Archive for January, 2017

https://www.buckeyefirearms.org/changes-ohio-concealed-carry-law-coming-march-21-2017

 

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Off The Wall

Marla W writes…

I just read that you’re speaking at the SHOT show in Las Vegas this week. VERY disappointing. There are already too many guns in this country, and too much faux patriotism surrounding the second amendment. I can’t believe you’d risk your good name associating with a bunch of gun nuts. You’ve lost a fan.

Well, hi there Marla. And Happy Sunday!

It’s true, I’ll be in Vegas this week, addressing a roomful of people who like to shoot guns. I’m not sure what I’m going to say yet – probably the same thing I tell anyone who invites me to discuss the various ways we might close America’s skills gap. But one things for sure – while I’m at there, I’m going to make sure I see my friends at The SEAL Family Foundation.

You’d love these guys, Marla. They look after the families of those involved with Naval Special Warfare. Remember Ty Woods and Glenn Dougherty – two of the men who died in Benghazi? The SEAL Family Foundation raised over $500,000 for their memorial fund.
Anyway, they have a booth at The SHOT Show, so I’m going to stop by and thank them for their efforts, as well as for their help with a team-building event I arranged for my staff before Christmas.

I don’t know if you’ve had much experience with “corporate team-building,” Marla, but I’ve never cared much for such endeavors. I mean really, how much “team spirit” can you inspire at a golf outing? How much “career motivation” can one glean from a “zip line adventure?” How much “self-directed goal setting” can be extracted from watching a magician levitate in some hotel ballroom?

I wanted to do something different for the millennials at mikeroweWORKS, so I called a guy I met through The SEAL Family Foundation, and asked if he could arrange a “non-traditional corporate team event.” Something that might allow my team to rub elbows with veterans. “Ideally,” I said, “I’d like something fun, but uncomfortable.”

Well, it was a great day, Marla, and I wish you could have joined us. We started with skydiving. Jade ditched her five-inch heels, Jordan put her hair in a ponytail, and along with Taylor, (who will do anything,) and Aaron, (who hadn’t even officially started yet,) they  jumped without hesitation. Good for them! Even my old pal Chuck – a non-millennial who once swore he’d never jump out of a perfectly good airplane – turned his fate over to a stranger strapped to his back. (Granted, he crapped his pants on the way out the door, but that’s always been a part of his morning ritual, and hardly noteworthy.)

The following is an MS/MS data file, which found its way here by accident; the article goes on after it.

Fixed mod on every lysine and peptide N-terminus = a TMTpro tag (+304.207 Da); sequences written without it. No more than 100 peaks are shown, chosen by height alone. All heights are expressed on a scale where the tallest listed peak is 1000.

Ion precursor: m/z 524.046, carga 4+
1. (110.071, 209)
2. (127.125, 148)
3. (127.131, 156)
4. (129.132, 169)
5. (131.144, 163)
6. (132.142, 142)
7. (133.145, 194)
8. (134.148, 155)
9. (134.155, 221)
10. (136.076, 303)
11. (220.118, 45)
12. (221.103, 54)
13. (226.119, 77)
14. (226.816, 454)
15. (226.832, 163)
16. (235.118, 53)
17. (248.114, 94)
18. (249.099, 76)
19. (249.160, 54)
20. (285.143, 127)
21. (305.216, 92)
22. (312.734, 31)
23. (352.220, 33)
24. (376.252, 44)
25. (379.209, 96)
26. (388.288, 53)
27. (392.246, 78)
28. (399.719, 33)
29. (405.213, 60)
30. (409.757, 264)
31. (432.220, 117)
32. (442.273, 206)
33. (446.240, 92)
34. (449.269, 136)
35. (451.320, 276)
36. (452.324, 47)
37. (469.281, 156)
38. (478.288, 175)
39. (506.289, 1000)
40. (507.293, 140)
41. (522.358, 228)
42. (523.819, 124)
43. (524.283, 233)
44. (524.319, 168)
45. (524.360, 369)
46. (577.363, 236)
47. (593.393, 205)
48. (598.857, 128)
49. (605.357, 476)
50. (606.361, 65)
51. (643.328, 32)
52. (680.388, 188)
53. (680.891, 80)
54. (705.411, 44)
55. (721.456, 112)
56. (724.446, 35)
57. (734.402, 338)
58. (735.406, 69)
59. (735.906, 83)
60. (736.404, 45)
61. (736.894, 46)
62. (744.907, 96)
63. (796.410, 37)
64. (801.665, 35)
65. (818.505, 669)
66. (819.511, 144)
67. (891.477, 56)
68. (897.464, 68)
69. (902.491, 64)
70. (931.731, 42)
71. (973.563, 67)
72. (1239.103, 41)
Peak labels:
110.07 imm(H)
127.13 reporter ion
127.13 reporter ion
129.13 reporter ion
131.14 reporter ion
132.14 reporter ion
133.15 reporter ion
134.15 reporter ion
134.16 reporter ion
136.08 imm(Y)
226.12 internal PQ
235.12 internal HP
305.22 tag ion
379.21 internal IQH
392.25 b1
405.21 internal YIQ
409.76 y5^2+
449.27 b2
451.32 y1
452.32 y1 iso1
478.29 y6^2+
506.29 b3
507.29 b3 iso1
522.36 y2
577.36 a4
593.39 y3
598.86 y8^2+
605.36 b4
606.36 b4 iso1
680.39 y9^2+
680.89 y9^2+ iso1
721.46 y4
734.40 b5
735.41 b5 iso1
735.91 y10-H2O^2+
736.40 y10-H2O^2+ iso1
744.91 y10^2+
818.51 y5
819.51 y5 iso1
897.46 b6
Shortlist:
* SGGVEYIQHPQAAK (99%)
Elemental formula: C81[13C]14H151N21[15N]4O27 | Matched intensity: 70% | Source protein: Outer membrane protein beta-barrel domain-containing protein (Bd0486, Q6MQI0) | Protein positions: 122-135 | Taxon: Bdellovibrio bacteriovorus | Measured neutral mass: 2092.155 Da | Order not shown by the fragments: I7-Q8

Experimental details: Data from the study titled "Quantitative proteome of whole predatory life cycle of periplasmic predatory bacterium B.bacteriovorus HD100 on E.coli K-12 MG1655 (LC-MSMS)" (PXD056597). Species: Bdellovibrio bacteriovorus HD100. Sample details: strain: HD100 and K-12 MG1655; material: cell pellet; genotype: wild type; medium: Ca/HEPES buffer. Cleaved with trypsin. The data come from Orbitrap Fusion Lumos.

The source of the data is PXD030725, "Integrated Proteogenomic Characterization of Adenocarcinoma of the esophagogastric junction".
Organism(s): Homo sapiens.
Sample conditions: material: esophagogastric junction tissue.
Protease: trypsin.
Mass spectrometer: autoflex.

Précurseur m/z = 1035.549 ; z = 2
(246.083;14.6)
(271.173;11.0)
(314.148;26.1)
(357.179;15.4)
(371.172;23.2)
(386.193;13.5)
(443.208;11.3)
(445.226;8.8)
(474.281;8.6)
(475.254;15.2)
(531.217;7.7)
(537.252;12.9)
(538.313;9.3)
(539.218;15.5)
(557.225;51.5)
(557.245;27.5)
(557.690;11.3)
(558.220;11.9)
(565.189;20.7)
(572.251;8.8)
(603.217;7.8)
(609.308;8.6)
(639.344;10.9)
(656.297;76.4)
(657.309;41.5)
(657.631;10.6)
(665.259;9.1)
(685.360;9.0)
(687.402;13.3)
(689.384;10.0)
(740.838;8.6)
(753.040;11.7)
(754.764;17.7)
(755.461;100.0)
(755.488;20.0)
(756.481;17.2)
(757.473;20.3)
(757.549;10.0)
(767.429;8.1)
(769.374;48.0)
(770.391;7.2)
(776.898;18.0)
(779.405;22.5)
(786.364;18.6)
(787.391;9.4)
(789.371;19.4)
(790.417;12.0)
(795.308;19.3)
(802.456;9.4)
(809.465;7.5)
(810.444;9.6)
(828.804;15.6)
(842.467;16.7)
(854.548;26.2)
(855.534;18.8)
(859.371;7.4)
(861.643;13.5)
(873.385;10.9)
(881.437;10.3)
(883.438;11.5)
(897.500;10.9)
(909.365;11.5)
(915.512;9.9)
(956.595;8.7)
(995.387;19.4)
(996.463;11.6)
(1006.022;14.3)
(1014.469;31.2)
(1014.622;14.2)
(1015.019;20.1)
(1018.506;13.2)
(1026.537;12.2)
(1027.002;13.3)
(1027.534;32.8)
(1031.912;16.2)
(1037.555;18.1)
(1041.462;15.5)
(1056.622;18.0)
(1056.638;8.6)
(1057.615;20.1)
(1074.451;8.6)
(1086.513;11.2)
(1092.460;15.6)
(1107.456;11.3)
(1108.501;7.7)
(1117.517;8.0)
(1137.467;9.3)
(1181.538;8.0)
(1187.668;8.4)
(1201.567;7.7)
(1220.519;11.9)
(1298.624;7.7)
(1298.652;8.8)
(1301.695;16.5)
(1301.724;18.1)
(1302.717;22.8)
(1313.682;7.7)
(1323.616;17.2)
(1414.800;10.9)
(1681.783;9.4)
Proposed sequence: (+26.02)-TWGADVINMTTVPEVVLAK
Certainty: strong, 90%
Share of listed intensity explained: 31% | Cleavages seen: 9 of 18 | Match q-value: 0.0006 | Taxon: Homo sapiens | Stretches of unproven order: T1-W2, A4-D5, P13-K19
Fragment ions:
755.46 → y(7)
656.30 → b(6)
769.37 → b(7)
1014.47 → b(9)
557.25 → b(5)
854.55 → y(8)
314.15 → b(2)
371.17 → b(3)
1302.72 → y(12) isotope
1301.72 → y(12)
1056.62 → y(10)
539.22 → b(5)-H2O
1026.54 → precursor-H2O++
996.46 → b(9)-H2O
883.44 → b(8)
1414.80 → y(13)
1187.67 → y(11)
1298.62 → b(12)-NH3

After that, we reconnoitered to an undisclosed location and introduced ourselves to Matt, Bobby, Jeremy, and Danielle – four SEALs who spent the last fifteen years getting shot at by bad guys and returning the favor – with far superior results. They in turn, introduced us to 20,000 rounds of live ammunition, and an arsenal of firearms not currently available for purchase in the state of California.

For the next few hours, the SEALs took my employees through an accelerated small arms training session. There was an emphasis on safety, obviously. Some of my people had never held a gun before, much less fired one. So there was some…trepidation. But after an hour of intense instruction, everyone got comfortable with the Glock 9mm. Then the AR-15. Then a variety of sniper rifles. We all got to shoot an M-1 from WWII, a Steyr from Austria, the Scar Heavy…even a Barrett 50 caliber. Fifty yards, a hundred yards, then two hundred yards. Their progress was impressive. Their enthusiasm was infectious. At 400 yards, my office manager was hitting a target the size of a pie plate. Unbelievable.

Afterwards, we ate ribs and drank beer in a local bar with our instructors. We also listened to war stories from Ramadi and Fallujah and a few places I hadn’t heard of, from people who wrote the book on teamwork. Fascinating. Eye-opening. Humbling.

I wish I could share their stories here, but for all sorts of reasons, I can’t. What I can tell do, is tell you how remarkable it is to see people who have never even held a gun go from uncomfortable, to tentative, to comfortable, to very comfortable, to empowered. One day Marla, I hope you’ll have the opportunity to experience something similar, and listen to the stories of people who use guns to protect us.

Obviously, you and I have a difference of opinion regarding the role of the second amendment in modern society. But thanks to the first amendment, we can express our differences in whatever way we prefer. We can criticize those with whom we disagree, or we can try to persuade them. We can make a case as to why we believe what we believe, or we can simply announce our disappointment to the world, as though our feelings alone are enough to justify our beliefs.